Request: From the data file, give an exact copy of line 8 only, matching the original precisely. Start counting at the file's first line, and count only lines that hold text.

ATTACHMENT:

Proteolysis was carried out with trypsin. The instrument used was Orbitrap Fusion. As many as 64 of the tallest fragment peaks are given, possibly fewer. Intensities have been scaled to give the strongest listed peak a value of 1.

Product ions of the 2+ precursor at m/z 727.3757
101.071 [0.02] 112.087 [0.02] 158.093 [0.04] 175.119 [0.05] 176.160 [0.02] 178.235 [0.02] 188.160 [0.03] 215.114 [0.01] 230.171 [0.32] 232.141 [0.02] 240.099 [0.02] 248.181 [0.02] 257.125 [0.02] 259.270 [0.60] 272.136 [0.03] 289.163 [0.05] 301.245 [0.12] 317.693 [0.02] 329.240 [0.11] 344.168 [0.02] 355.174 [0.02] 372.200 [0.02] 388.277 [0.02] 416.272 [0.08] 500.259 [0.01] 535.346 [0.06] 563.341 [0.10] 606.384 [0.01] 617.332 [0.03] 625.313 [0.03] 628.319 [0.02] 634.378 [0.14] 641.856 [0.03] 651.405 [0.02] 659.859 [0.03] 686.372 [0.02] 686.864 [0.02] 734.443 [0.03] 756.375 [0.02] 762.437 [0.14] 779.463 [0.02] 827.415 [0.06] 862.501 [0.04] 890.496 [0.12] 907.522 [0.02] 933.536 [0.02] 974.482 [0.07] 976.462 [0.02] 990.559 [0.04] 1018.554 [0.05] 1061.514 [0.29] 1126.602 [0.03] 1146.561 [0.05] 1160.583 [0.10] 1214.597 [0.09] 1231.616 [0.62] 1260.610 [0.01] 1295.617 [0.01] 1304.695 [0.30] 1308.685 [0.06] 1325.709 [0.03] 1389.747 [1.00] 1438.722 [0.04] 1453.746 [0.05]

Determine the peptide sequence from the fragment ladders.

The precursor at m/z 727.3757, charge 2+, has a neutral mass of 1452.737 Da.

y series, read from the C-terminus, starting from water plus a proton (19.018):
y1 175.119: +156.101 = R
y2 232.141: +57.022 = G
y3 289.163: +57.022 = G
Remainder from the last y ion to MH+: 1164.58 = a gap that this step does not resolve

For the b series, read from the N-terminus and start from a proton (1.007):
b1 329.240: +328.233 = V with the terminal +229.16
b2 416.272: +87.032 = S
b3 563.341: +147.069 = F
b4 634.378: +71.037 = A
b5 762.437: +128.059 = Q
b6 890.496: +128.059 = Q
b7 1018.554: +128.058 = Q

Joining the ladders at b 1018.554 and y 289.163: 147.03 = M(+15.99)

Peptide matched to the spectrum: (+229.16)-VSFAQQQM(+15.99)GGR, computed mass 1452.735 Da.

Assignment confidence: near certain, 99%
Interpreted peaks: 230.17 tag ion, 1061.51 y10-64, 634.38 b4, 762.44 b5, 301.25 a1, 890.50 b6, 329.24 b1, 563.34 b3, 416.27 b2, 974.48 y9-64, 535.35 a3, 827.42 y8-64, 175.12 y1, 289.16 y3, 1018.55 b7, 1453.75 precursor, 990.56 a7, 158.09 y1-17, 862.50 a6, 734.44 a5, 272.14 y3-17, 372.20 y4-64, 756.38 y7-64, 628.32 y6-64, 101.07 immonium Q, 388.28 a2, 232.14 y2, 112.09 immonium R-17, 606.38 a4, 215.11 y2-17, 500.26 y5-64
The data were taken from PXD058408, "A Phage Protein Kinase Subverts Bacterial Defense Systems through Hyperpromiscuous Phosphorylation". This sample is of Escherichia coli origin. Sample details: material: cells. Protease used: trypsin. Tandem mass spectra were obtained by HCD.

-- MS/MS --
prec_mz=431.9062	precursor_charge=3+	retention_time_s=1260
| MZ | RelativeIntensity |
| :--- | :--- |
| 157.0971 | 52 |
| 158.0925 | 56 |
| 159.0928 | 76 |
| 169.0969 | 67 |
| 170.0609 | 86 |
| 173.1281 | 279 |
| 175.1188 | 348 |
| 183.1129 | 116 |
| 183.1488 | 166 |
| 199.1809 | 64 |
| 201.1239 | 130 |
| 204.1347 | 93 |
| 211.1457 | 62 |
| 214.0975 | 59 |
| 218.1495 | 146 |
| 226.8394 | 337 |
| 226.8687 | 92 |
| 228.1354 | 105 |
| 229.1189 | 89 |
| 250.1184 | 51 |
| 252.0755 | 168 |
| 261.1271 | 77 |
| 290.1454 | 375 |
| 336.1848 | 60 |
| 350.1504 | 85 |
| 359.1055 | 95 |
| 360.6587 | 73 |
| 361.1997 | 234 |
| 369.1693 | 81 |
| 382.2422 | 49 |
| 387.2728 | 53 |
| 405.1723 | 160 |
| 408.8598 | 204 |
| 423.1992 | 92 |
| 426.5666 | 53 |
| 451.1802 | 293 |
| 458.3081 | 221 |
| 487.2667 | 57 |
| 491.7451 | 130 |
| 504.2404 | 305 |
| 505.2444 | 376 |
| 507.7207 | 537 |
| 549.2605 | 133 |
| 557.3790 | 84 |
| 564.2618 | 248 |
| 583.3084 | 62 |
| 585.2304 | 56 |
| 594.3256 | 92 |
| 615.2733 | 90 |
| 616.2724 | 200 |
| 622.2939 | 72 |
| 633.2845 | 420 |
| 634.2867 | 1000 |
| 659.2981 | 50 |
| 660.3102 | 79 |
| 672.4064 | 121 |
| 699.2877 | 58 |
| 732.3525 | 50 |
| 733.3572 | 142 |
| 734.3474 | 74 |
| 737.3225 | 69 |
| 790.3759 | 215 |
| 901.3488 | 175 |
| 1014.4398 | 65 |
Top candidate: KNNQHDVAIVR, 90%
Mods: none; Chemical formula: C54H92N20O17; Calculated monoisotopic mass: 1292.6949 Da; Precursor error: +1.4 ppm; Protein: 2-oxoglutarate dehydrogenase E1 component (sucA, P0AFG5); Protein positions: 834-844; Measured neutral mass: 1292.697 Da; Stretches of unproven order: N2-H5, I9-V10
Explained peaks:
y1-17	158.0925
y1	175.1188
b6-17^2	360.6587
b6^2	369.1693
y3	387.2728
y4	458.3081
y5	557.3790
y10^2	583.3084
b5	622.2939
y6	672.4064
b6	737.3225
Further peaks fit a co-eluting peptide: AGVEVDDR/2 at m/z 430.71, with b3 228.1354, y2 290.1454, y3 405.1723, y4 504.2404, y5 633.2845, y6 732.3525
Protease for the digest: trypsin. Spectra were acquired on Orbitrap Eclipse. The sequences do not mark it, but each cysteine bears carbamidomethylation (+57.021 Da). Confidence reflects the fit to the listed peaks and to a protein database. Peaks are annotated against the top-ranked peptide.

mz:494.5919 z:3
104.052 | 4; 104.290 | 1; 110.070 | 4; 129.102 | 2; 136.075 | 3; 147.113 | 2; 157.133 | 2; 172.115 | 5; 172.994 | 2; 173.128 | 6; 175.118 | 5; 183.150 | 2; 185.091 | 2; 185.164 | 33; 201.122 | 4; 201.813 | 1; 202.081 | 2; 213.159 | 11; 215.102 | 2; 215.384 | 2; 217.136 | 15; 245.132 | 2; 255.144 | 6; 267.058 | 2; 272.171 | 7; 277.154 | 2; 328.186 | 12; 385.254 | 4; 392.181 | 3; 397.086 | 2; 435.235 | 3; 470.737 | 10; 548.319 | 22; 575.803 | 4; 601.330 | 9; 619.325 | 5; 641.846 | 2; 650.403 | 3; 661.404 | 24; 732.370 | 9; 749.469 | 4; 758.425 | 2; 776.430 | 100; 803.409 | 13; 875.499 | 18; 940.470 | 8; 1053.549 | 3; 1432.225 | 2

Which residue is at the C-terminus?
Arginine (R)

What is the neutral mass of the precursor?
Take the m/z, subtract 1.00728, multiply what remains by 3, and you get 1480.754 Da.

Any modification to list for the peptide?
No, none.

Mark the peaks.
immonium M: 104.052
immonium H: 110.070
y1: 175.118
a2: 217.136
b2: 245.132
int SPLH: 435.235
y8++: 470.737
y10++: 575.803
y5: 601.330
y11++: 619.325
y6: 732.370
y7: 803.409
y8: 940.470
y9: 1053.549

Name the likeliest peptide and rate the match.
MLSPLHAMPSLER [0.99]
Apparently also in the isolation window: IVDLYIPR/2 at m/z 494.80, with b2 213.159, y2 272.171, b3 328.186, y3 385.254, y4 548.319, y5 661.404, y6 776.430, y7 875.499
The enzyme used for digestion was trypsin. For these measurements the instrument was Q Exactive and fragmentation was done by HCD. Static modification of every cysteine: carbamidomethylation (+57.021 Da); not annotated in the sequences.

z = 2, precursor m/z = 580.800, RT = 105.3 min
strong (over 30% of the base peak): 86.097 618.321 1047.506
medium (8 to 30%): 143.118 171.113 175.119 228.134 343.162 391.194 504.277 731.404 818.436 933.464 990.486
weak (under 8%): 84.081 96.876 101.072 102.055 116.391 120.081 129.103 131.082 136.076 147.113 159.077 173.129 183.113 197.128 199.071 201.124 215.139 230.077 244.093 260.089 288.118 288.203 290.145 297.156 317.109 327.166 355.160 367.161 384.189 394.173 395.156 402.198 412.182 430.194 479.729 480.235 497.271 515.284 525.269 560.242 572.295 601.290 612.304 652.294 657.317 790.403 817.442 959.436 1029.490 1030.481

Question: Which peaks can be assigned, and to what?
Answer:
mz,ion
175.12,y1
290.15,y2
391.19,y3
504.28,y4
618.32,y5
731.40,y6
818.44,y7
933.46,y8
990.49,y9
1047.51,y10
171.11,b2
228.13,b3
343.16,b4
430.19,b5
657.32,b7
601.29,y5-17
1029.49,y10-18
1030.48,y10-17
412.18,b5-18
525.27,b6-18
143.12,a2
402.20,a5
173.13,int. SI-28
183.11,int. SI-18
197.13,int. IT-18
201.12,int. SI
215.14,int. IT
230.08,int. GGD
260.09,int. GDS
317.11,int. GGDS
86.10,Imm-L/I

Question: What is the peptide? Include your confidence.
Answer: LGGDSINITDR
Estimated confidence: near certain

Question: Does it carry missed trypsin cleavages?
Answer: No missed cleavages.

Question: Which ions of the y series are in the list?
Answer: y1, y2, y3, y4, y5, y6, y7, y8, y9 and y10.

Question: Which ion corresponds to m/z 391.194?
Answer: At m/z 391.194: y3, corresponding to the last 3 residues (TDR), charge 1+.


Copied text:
y2 232.141: +57.022 = G